Background: Respiratory syncytial virus (RSV) is the major cause of lower respiratory tract infection in infants and young children. Although several experimental RSV vaccines are under investigation, immuno therapy is the only treatment currently available. In assessing the immunogenicity of various vaccine formulations, a plaque reduction neutralization assay for the evaluation of RSV neutralizing antibody has been widely used. The method produces reliable results, but it is tedious and labor intensive as it relies on manual counting by laboratory personnel. To facilitate evaluation of phase II and phase III vaccine clinical trials, a more rapid, reliable and efficient neutralization assay is needed.
Results: An improved microneutralization assay for quantifying RSV neutralizing antibodies was developed using an ImmunoSpot Series I Analyzer (Cellular Technology Ltd., Cleveland, OH) for automated plaque counting. The method is an improvement of the established classical microneutralization assay in which immunostained plaques on transparent tissue culture plates are counted manually under a dissecting microscope. Image analyzer technology allows for fully automated counting of plaques distributed throughout an entire well. Adjustments, such as the use of opaque tissue culture plates and the TMB substrate, True Blue (KPL, Gaithersburg, MD), were required to adapt the assay for optimal detection of plaques by the image analyzer. The suitability and the accuracy of the method for counting RSV plaques were determined by comparative testing of a reference serum and two control sera by manual and automated counting methods. The results showed that the two methods were highly correlated (R = 0.9580) and the titers generated by them were within two-fold.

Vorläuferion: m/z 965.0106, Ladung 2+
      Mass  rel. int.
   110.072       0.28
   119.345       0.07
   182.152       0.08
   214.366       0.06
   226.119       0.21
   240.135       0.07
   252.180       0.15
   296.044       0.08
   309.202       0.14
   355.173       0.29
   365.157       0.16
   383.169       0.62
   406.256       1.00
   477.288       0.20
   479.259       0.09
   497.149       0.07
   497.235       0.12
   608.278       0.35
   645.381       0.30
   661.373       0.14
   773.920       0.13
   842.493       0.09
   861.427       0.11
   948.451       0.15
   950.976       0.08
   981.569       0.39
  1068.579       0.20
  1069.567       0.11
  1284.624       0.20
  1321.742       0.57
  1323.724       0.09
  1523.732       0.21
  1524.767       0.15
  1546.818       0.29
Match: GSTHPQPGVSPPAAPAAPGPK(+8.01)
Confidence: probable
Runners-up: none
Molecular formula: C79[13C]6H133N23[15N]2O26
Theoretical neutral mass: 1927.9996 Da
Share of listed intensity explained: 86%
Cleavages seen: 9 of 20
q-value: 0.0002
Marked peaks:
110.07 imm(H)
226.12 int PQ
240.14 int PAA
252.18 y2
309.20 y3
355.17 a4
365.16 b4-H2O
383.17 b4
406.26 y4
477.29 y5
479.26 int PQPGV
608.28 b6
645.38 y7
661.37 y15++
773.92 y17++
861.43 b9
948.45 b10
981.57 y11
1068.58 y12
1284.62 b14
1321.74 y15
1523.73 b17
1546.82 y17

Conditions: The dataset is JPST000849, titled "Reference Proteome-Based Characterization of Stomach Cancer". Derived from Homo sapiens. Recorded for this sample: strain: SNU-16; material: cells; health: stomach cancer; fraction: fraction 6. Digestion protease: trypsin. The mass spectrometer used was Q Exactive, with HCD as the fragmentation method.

Conclusion: Our results demonstrate that the semi-automated assay is rapid and reliable. It provides results within two fold to the classical plaque microneutralization assay and is readily applied to the evaluation of neutralizing antibody titers in sera obtained from epidemiology or vaccine clinical trials.